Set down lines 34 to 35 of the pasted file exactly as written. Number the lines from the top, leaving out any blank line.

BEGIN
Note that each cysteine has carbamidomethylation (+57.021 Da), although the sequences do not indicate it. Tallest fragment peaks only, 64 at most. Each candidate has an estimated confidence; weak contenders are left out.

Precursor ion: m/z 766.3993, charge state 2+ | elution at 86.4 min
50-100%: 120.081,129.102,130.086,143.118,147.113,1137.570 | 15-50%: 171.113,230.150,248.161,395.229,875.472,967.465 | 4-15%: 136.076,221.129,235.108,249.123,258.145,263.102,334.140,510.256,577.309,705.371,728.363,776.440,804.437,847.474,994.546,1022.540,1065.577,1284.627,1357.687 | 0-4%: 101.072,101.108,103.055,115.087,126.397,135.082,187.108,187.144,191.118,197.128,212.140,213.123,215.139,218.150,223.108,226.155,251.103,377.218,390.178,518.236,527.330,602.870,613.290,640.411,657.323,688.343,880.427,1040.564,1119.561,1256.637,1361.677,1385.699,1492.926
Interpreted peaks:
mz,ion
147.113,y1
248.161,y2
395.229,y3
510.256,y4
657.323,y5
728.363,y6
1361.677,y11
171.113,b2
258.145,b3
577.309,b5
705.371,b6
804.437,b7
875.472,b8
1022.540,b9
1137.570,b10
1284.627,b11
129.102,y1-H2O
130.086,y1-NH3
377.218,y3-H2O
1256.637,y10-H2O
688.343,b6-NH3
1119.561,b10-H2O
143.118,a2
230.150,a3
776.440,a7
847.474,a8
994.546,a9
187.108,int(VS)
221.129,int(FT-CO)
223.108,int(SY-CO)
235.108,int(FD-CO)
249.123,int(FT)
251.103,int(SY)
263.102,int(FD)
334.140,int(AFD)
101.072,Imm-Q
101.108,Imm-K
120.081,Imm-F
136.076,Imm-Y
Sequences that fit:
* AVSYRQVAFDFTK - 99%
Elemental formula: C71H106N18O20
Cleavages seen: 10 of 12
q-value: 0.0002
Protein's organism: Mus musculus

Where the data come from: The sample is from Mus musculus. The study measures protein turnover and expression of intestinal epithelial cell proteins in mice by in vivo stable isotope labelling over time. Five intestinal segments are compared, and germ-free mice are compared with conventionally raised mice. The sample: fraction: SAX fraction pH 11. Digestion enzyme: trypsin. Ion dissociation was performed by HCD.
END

221.129,int(FT-CO)
223.108,int(SY-CO)